We present estimates of the seasonal and spatial occupation by pinnipeds of the Wildlife Refuge of Ilha dos Lobos (WRIL), based on aerial photographic censuses. Twenty aerial photographic censuses were analysed between July 2010 and November 2018. To assess monthly differences in the numbers of pinnipeds in the WRIL we used a Generalized Linear Mixed Model. Spatial analysis was carried out using Kernel density analysis of the pinnipeds on a grid plotted along the WRIL. Subadult male South American sea lions (Otaria flavescens) were the most abundant pinniped in the WRIL. Potential females of this species were also recorded during half of the census. The maximum number of pinnipeds observed in the WRIL was 304 in September 2018, including an unexpected individual southern elephant seal (Mirounga leonina), and a high number of South American fur seal yearlings (Arctocephalus australis). However, there was no statistically significant difference in counts between months. In all months analysed, pinnipeds were most often found concentrated in the northern portion of the island, with the highest abundances reported in September. This study confirms the importance of the WRIL as a haulout site for pinnipeds in Brazil, recommends that land research and recreational activities occur in months when no pinnipeds are present, and encourages a regulated marine mammal-based tourism during winter and spring months.
Every year hundreds of pinnipeds of various species are found along the southern Brazilian coast, most of which are South American fur seals (Arctocephalus australis) and South American sea lions (Otaria flavescens)1,2,3,4. Antarctic and Subantarctic pinnipeds such as Antarctic fur seals (Arctocephalus gazella), Subantarctic fur seals (Arctocephalus tropicalis), leopard seals (Hydrurga leptonyx), and southern elephant seals (Mirounga leonina) are also reported in the region, but they are considered occasional or rare visitors4,5,6. Recently, the first record of a Weddell seal (Leptonychotes weddellii) in Brazilian waters was reported for Trindade Island7, and the presence of fur seal (Arctocephalus sp.) in the equatorial Atlantic Ocean was recorded for the São Pedro and São Paulo Archipelago, which is about 1010 km away from the Brazilian mainland, just north of the Equator8.
Brazil has no breeding colonies for any species of pinniped and only two haulout sites that are within marine protected areas (MPAs): the Wildlife Refuge of Molhe Leste of São José de Norte (WRML) (32° 10′ S; 52° 06′ W), and the Wildlife Refuge of Ilha dos Lobos (WRIL) (29° 20′ S; 49° 42′ W), both on the coast of the Rio Grande do Sul, southern Brazil4,9 (Fig. 1). WRML is a small area located about 400 km south of WRIL, where sea lions and fur seals rest at the tip of a 4 km long jetty in the mouth of the Patos Lagoon estuary, close to Rio Grande harbour2. The WRIL is the only coastal island in the Rio Grande do Sul state, in southern Brazil.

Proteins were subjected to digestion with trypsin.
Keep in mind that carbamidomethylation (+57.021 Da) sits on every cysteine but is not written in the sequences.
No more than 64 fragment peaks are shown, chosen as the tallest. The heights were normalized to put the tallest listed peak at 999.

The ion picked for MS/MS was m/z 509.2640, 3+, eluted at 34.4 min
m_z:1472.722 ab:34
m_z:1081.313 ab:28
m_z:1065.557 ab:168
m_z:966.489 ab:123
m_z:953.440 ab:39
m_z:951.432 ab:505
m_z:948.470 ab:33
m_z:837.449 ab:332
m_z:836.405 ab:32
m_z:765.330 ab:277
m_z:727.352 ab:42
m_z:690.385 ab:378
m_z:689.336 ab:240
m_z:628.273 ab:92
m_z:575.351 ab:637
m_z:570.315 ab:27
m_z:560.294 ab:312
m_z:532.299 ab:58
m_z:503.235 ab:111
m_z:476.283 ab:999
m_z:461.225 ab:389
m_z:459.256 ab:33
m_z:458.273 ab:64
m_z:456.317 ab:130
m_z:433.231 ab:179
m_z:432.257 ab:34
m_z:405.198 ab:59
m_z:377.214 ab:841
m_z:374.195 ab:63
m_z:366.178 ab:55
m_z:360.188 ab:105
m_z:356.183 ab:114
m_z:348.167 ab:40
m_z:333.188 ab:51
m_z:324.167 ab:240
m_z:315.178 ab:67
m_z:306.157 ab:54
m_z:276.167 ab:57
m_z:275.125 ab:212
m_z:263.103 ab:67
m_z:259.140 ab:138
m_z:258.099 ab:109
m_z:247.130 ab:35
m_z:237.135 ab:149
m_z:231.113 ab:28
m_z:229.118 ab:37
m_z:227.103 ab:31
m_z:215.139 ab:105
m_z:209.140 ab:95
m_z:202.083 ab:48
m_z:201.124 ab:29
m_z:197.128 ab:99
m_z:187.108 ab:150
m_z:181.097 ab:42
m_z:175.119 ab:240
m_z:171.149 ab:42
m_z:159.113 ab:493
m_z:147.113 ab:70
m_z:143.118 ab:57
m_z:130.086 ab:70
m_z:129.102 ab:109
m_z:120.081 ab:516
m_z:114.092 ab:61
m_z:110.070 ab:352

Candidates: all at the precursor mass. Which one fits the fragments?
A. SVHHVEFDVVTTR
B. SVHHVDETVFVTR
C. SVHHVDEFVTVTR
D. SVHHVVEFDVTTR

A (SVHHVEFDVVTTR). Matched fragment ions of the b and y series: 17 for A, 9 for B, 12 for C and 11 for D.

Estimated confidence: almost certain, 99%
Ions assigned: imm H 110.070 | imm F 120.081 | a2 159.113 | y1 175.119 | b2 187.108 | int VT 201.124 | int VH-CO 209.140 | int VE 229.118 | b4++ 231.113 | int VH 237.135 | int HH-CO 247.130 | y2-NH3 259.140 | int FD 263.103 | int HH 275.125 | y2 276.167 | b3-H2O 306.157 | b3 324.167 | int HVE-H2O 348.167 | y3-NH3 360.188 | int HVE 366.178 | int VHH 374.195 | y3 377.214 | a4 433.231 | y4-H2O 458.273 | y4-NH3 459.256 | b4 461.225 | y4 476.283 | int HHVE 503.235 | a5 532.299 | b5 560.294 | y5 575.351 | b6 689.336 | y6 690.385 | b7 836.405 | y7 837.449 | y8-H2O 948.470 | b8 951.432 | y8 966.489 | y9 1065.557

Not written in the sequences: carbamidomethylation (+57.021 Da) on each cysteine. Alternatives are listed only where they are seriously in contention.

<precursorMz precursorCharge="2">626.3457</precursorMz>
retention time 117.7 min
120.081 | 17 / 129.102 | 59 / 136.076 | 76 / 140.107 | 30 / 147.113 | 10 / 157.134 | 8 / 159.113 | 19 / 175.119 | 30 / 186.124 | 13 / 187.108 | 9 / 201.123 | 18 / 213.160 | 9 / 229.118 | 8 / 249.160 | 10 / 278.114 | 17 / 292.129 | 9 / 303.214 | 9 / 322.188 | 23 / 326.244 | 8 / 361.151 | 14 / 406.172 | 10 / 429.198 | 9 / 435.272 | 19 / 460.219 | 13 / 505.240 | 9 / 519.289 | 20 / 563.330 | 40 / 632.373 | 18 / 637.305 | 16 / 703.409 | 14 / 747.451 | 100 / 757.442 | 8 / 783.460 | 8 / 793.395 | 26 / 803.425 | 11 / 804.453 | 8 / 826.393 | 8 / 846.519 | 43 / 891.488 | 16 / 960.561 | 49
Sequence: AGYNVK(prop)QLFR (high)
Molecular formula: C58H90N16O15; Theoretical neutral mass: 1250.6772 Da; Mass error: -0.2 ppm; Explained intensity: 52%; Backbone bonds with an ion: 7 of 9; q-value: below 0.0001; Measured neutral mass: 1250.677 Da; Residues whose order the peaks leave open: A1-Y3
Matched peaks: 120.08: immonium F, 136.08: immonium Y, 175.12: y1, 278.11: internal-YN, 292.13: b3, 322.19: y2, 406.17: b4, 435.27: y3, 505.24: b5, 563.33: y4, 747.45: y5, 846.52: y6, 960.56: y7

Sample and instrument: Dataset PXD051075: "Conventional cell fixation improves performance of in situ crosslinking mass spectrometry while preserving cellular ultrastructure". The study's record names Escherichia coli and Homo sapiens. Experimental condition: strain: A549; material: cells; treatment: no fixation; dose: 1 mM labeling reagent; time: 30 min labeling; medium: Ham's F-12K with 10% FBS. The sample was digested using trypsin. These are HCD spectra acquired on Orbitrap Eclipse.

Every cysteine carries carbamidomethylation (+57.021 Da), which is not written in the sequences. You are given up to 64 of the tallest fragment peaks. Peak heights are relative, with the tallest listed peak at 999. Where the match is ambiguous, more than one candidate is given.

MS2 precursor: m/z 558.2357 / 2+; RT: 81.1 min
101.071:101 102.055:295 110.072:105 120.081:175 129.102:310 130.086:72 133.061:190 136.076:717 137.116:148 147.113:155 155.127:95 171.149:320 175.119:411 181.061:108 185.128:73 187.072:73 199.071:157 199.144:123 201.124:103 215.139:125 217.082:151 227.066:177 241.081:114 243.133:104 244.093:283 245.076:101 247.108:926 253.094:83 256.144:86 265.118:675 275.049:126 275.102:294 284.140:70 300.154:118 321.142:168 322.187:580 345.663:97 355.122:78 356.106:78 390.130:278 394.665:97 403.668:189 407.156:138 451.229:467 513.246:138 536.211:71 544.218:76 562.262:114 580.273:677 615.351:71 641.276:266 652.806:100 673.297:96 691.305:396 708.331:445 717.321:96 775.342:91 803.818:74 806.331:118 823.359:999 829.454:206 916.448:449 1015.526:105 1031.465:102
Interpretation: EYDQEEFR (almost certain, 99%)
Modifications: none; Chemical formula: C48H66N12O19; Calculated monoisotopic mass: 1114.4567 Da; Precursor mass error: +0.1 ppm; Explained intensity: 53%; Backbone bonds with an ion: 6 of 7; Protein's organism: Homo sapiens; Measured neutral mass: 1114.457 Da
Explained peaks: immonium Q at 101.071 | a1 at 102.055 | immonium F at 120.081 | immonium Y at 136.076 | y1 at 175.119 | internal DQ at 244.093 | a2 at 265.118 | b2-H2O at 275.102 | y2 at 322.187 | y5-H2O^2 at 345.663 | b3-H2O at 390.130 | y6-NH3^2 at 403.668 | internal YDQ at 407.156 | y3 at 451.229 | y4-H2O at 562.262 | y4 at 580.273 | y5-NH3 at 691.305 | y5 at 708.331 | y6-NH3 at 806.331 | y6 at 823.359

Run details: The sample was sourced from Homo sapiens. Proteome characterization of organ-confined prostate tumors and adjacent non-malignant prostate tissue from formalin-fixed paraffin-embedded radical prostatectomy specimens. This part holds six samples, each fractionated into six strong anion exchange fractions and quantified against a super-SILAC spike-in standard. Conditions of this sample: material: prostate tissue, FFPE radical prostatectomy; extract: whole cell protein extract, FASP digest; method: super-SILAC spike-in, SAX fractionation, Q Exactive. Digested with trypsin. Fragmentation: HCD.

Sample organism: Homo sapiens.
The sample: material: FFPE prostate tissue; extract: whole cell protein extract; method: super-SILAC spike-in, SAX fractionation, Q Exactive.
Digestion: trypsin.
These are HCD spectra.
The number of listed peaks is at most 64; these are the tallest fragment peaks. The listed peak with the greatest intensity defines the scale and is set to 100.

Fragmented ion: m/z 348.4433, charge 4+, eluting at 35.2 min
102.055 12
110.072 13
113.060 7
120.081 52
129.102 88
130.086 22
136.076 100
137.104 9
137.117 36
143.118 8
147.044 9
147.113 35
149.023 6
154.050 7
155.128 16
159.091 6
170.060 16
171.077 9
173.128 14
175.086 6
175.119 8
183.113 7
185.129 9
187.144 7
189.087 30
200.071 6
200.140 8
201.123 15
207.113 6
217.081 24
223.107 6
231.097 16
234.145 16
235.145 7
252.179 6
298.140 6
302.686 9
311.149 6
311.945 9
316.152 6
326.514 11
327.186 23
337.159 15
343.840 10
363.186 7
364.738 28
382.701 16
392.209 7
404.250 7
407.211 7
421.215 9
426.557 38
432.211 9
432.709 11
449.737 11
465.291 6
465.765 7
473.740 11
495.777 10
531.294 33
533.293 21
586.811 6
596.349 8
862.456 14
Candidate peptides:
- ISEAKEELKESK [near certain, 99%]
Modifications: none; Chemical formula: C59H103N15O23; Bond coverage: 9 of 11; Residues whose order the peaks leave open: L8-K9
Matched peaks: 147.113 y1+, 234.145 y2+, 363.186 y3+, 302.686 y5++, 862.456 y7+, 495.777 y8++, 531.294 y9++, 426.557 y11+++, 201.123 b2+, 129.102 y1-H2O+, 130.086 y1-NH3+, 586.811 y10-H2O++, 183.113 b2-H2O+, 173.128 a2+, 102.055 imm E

The South American pinnipeds found in Brazil (A. australis and O. flavescens) probably arrive from their closest breeding sites in Uruguay and Argentina1,2, mainly during the austral autumn and spring months2,3,4,10. The two species have similar reproductive periods during the austral summer, with South American sea lions breeding from December to early February11, and South American fur seals breeding from late November to mid-January12,13. Males of both species do not provide paternal care and once the breeding period ends, they move away from their rookeries to return in the next breeding season. Meanwhile, females divide their time between foraging trips and fasting periods while nursing, therefore presenting more limited movements2,13,14. The arrival and residence of these species in the WRIL corresponds to the dispersal period after the breeding season, which is the least understood period of the life-cycle of these species15,16. Recent tagging17 (Andre Barreto, UNIVALI, pers. comm.) and genetic studies18,19 have confirmed that South American fur seals and South American sea lions from Argentine and Uruguayan colonies disperse northwards to Brazil.
The International Union for the Conservation of Nature (IUCN) considers the South American sea lion as a species of Least Concern20 at a global level, and the different populations on the Atlantic coast of South America have contrasting trends. The total abundance of this species, including on the Pacific and Atlantic coasts of South America, was estimated to be 445,000 individuals in 201220. While most of the populations are increasing in abundance, the Uruguayan population has been decreasing at roughly 2% per year21,22. The Uruguayan population is concentrated on the Isla de Lobos (35° 01′ S; 54° 52′ W) and at Cabo Polonio (34° 24′ S; 53° 47′ W), and is estimated to number between 12,000 and 13,000 individuals, with an average of 1500 pups born every year21,22. Another declining population of South American sea lion is found on the Falklands/Malvinas (51° 45′ S; 59° 00′ W), with 7500 animals found in 200323 and a minimum estimate of 4443 pups born at the in 201424. For the coast of Argentina there is an increasing trend in the population numbers, including breeding and non-breeding colonies, with the total population estimated at about 123,200 individuals20.